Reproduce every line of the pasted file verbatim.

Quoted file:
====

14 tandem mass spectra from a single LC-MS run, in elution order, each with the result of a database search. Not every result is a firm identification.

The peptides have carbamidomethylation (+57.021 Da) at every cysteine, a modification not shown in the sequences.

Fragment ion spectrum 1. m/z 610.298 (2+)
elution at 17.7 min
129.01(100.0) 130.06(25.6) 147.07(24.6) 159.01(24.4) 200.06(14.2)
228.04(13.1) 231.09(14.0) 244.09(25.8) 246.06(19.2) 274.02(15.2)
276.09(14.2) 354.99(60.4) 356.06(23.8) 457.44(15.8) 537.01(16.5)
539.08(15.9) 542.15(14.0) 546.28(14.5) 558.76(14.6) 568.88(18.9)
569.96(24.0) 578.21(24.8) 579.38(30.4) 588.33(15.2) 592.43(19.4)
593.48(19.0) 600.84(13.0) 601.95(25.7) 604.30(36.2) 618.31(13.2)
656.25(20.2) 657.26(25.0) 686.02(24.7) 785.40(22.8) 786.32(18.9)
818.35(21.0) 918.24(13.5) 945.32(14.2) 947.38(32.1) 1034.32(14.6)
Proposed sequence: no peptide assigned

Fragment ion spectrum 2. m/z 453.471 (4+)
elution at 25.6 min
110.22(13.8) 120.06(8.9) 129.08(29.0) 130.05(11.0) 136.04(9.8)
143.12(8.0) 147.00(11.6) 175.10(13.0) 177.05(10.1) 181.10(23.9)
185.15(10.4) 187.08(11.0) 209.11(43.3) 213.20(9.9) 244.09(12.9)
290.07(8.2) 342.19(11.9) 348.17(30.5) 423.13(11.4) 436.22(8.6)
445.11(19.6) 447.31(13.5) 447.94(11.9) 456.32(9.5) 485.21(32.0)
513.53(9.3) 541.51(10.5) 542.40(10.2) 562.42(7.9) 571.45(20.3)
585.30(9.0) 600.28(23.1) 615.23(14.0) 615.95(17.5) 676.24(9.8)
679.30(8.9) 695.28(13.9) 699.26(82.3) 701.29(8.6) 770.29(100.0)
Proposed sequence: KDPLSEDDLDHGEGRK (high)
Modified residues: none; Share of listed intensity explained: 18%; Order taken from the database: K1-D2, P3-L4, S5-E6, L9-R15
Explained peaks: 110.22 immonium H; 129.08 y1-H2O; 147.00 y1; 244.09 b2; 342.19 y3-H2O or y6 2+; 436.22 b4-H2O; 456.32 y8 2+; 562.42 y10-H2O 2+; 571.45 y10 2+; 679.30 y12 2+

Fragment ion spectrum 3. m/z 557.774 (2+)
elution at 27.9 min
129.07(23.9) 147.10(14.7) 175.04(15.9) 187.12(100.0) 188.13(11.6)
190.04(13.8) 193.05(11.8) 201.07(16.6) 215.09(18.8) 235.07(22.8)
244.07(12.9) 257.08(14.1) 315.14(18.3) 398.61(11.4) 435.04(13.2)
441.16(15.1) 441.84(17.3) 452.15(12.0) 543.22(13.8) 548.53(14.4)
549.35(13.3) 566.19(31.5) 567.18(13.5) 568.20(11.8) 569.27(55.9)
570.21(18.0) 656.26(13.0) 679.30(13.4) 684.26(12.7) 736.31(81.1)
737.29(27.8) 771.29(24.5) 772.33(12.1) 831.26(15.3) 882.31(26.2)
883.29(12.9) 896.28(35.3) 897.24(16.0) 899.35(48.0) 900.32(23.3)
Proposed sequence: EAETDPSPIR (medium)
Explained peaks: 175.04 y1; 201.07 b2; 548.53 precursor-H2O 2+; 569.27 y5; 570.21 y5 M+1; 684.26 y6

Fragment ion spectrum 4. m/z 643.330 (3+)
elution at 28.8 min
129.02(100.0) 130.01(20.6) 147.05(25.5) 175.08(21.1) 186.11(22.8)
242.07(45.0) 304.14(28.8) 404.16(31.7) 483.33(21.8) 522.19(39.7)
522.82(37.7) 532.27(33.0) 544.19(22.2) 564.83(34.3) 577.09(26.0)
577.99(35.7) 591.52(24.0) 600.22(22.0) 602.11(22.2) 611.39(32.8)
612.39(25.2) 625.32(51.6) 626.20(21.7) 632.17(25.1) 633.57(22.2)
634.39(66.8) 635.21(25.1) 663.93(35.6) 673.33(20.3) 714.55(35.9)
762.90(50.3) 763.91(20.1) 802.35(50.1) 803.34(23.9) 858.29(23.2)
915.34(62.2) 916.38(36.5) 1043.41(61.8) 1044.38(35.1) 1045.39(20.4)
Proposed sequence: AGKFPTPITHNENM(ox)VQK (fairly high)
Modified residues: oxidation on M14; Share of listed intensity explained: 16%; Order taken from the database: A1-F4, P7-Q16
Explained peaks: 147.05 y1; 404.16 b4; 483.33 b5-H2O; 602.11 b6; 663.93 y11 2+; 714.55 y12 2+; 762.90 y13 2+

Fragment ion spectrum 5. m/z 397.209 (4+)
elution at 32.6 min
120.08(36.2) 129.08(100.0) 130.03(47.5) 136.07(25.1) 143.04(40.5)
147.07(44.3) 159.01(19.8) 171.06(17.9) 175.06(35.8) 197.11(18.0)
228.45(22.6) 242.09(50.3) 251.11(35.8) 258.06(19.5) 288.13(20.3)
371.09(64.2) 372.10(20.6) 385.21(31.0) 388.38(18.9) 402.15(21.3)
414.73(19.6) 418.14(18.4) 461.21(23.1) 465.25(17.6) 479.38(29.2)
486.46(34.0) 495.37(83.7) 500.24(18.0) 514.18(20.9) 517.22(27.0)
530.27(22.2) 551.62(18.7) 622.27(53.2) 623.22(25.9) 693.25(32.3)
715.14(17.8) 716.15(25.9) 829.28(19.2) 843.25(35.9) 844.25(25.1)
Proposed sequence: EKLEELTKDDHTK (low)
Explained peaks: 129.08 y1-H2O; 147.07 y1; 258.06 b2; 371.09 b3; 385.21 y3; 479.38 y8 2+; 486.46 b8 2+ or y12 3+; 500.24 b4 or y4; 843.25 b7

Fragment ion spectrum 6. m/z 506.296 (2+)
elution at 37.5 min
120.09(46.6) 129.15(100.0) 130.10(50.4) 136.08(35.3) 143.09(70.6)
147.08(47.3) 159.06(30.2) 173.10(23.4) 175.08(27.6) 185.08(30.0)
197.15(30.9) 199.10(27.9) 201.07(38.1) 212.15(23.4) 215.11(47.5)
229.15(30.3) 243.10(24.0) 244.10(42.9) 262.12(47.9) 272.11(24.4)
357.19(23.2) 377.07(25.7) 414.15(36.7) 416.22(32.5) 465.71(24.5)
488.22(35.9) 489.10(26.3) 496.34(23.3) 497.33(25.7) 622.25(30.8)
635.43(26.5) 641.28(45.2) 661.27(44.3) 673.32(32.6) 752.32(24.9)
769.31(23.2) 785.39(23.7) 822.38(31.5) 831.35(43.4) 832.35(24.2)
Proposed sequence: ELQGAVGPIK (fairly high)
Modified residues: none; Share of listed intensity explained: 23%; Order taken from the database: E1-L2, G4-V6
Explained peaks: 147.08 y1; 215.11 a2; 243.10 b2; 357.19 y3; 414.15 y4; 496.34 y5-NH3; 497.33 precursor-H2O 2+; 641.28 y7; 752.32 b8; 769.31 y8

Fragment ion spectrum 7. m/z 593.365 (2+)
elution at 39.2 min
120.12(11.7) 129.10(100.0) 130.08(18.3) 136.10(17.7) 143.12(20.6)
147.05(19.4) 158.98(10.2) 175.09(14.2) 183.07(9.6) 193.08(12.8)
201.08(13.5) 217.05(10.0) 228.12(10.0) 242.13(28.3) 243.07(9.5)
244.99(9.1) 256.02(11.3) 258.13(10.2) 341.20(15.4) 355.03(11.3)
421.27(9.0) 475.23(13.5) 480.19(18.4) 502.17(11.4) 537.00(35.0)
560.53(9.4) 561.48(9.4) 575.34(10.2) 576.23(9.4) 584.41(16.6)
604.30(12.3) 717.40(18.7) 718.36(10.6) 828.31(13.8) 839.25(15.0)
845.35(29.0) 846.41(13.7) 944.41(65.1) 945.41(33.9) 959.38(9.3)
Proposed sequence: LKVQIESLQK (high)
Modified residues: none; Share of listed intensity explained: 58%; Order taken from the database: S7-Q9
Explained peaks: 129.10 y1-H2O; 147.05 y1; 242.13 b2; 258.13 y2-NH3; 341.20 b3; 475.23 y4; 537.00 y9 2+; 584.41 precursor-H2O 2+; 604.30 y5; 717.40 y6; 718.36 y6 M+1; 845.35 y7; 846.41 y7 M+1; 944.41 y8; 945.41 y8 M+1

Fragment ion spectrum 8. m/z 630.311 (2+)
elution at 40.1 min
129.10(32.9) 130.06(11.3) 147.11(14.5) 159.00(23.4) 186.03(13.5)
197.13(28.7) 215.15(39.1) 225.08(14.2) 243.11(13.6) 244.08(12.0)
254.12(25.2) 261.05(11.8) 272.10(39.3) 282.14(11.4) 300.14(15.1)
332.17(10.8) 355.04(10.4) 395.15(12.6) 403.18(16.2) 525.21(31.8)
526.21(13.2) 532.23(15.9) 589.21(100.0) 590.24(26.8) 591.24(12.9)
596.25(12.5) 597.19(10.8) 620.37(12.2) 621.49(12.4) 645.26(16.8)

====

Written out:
14 tandem mass spectra from a single LC-MS run, in elution order, each with the result of a database search. Not every result is a firm identification.

The peptides have carbamidomethylation (+57.021 Da) at every cysteine, a modification not shown in the sequences.

Fragment ion spectrum 1. m/z 610.298 (2+)
elution at 17.7 min
129.01(100.0) 130.06(25.6) 147.07(24.6) 159.01(24.4) 200.06(14.2)
228.04(13.1) 231.09(14.0) 244.09(25.8) 246.06(19.2) 274.02(15.2)
276.09(14.2) 354.99(60.4) 356.06(23.8) 457.44(15.8) 537.01(16.5)
539.08(15.9) 542.15(14.0) 546.28(14.5) 558.76(14.6) 568.88(18.9)
569.96(24.0) 578.21(24.8) 579.38(30.4) 588.33(15.2) 592.43(19.4)
593.48(19.0) 600.84(13.0) 601.95(25.7) 604.30(36.2) 618.31(13.2)
656.25(20.2) 657.26(25.0) 686.02(24.7) 785.40(22.8) 786.32(18.9)
818.35(21.0) 918.24(13.5) 945.32(14.2) 947.38(32.1) 1034.32(14.6)
Proposed sequence: no peptide assigned

Fragment ion spectrum 2. m/z 453.471 (4+)
elution at 25.6 min
110.22(13.8) 120.06(8.9) 129.08(29.0) 130.05(11.0) 136.04(9.8)
143.12(8.0) 147.00(11.6) 175.10(13.0) 177.05(10.1) 181.10(23.9)
185.15(10.4) 187.08(11.0) 209.11(43.3) 213.20(9.9) 244.09(12.9)
290.07(8.2) 342.19(11.9) 348.17(30.5) 423.13(11.4) 436.22(8.6)
445.11(19.6) 447.31(13.5) 447.94(11.9) 456.32(9.5) 485.21(32.0)
513.53(9.3) 541.51(10.5) 542.40(10.2) 562.42(7.9) 571.45(20.3)
585.30(9.0) 600.28(23.1) 615.23(14.0) 615.95(17.5) 676.24(9.8)
679.30(8.9) 695.28(13.9) 699.26(82.3) 701.29(8.6) 770.29(100.0)
Proposed sequence: KDPLSEDDLDHGEGRK (high)
Modified residues: none; Share of listed intensity explained: 18%; Order taken from the database: K1-D2, P3-L4, S5-E6, L9-R15
Explained peaks: 110.22 immonium H; 129.08 y1-H2O; 147.00 y1; 244.09 b2; 342.19 y3-H2O or y6 2+; 436.22 b4-H2O; 456.32 y8 2+; 562.42 y10-H2O 2+; 571.45 y10 2+; 679.30 y12 2+

Fragment ion spectrum 3. m/z 557.774 (2+)
elution at 27.9 min
129.07(23.9) 147.10(14.7) 175.04(15.9) 187.12(100.0) 188.13(11.6)
190.04(13.8) 193.05(11.8) 201.07(16.6) 215.09(18.8) 235.07(22.8)
244.07(12.9) 257.08(14.1) 315.14(18.3) 398.61(11.4) 435.04(13.2)
441.16(15.1) 441.84(17.3) 452.15(12.0) 543.22(13.8) 548.53(14.4)
549.35(13.3) 566.19(31.5) 567.18(13.5) 568.20(11.8) 569.27(55.9)
570.21(18.0) 656.26(13.0) 679.30(13.4) 684.26(12.7) 736.31(81.1)
737.29(27.8) 771.29(24.5) 772.33(12.1) 831.26(15.3) 882.31(26.2)
883.29(12.9) 896.28(35.3) 897.24(16.0) 899.35(48.0) 900.32(23.3)
Proposed sequence: EAETDPSPIR (medium)
Explained peaks: 175.04 y1; 201.07 b2; 548.53 precursor-H2O 2+; 569.27 y5; 570.21 y5 M+1; 684.26 y6

Fragment ion spectrum 4. m/z 643.330 (3+)
elution at 28.8 min
129.02(100.0) 130.01(20.6) 147.05(25.5) 175.08(21.1) 186.11(22.8)
242.07(45.0) 304.14(28.8) 404.16(31.7) 483.33(21.8) 522.19(39.7)
522.82(37.7) 532.27(33.0) 544.19(22.2) 564.83(34.3) 577.09(26.0)
577.99(35.7) 591.52(24.0) 600.22(22.0) 602.11(22.2) 611.39(32.8)
612.39(25.2) 625.32(51.6) 626.20(21.7) 632.17(25.1) 633.57(22.2)
634.39(66.8) 635.21(25.1) 663.93(35.6) 673.33(20.3) 714.55(35.9)
762.90(50.3) 763.91(20.1) 802.35(50.1) 803.34(23.9) 858.29(23.2)
915.34(62.2) 916.38(36.5) 1043.41(61.8) 1044.38(35.1) 1045.39(20.4)
Proposed sequence: AGKFPTPITHNENM(ox)VQK (fairly high)
Modified residues: oxidation on M14; Share of listed intensity explained: 16%; Order taken from the database: A1-F4, P7-Q16
Explained peaks: 147.05 y1; 404.16 b4; 483.33 b5-H2O; 602.11 b6; 663.93 y11 2+; 714.55 y12 2+; 762.90 y13 2+

Fragment ion spectrum 5. m/z 397.209 (4+)
elution at 32.6 min
120.08(36.2) 129.08(100.0) 130.03(47.5) 136.07(25.1) 143.04(40.5)
147.07(44.3) 159.01(19.8) 171.06(17.9) 175.06(35.8) 197.11(18.0)
228.45(22.6) 242.09(50.3) 251.11(35.8) 258.06(19.5) 288.13(20.3)
371.09(64.2) 372.10(20.6) 385.21(31.0) 388.38(18.9) 402.15(21.3)
414.73(19.6) 418.14(18.4) 461.21(23.1) 465.25(17.6) 479.38(29.2)
486.46(34.0) 495.37(83.7) 500.24(18.0) 514.18(20.9) 517.22(27.0)
530.27(22.2) 551.62(18.7) 622.27(53.2) 623.22(25.9) 693.25(32.3)
715.14(17.8) 716.15(25.9) 829.28(19.2) 843.25(35.9) 844.25(25.1)
Proposed sequence: EKLEELTKDDHTK (low)
Explained peaks: 129.08 y1-H2O; 147.07 y1; 258.06 b2; 371.09 b3; 385.21 y3; 479.38 y8 2+; 486.46 b8 2+ or y12 3+; 500.24 b4 or y4; 843.25 b7

Fragment ion spectrum 6. m/z 506.296 (2+)
elution at 37.5 min
120.09(46.6) 129.15(100.0) 130.10(50.4) 136.08(35.3) 143.09(70.6)
147.08(47.3) 159.06(30.2) 173.10(23.4) 175.08(27.6) 185.08(30.0)
197.15(30.9) 199.10(27.9) 201.07(38.1) 212.15(23.4) 215.11(47.5)
229.15(30.3) 243.10(24.0) 244.10(42.9) 262.12(47.9) 272.11(24.4)
357.19(23.2) 377.07(25.7) 414.15(36.7) 416.22(32.5) 465.71(24.5)
488.22(35.9) 489.10(26.3) 496.34(23.3) 497.33(25.7) 622.25(30.8)
635.43(26.5) 641.28(45.2) 661.27(44.3) 673.32(32.6) 752.32(24.9)
769.31(23.2) 785.39(23.7) 822.38(31.5) 831.35(43.4) 832.35(24.2)
Proposed sequence: ELQGAVGPIK (fairly high)
Modified residues: none; Share of listed intensity explained: 23%; Order taken from the database: E1-L2, G4-V6
Explained peaks: 147.08 y1; 215.11 a2; 243.10 b2; 357.19 y3; 414.15 y4; 496.34 y5-NH3; 497.33 precursor-H2O 2+; 641.28 y7; 752.32 b8; 769.31 y8

Fragment ion spectrum 7. m/z 593.365 (2+)
elution at 39.2 min
120.12(11.7) 129.10(100.0) 130.08(18.3) 136.10(17.7) 143.12(20.6)
147.05(19.4) 158.98(10.2) 175.09(14.2) 183.07(9.6) 193.08(12.8)
201.08(13.5) 217.05(10.0) 228.12(10.0) 242.13(28.3) 243.07(9.5)
244.99(9.1) 256.02(11.3) 258.13(10.2) 341.20(15.4) 355.03(11.3)
421.27(9.0) 475.23(13.5) 480.19(18.4) 502.17(11.4) 537.00(35.0)
560.53(9.4) 561.48(9.4) 575.34(10.2) 576.23(9.4) 584.41(16.6)
604.30(12.3) 717.40(18.7) 718.36(10.6) 828.31(13.8) 839.25(15.0)
845.35(29.0) 846.41(13.7) 944.41(65.1) 945.41(33.9) 959.38(9.3)
Proposed sequence: LKVQIESLQK (high)
Modified residues: none; Share of listed intensity explained: 58%; Order taken from the database: S7-Q9
Explained peaks: 129.10 y1-H2O; 147.05 y1; 242.13 b2; 258.13 y2-NH3; 341.20 b3; 475.23 y4; 537.00 y9 2+; 584.41 precursor-H2O 2+; 604.30 y5; 717.40 y6; 718.36 y6 M+1; 845.35 y7; 846.41 y7 M+1; 944.41 y8; 945.41 y8 M+1

Fragment ion spectrum 8. m/z 630.311 (2+)
elution at 40.1 min
129.10(32.9) 130.06(11.3) 147.11(14.5) 159.00(23.4) 186.03(13.5)
197.13(28.7) 215.15(39.1) 225.08(14.2) 243.11(13.6) 244.08(12.0)
254.12(25.2) 261.05(11.8) 272.10(39.3) 282.14(11.4) 300.14(15.1)
332.17(10.8) 355.04(10.4) 395.15(12.6) 403.18(16.2) 525.21(31.8)
526.21(13.2) 532.23(15.9) 589.21(100.0) 590.24(26.8) 591.24(12.9)
596.25(12.5) 597.19(10.8) 620.37(12.2) 621.49(12.4) 645.26(16.8)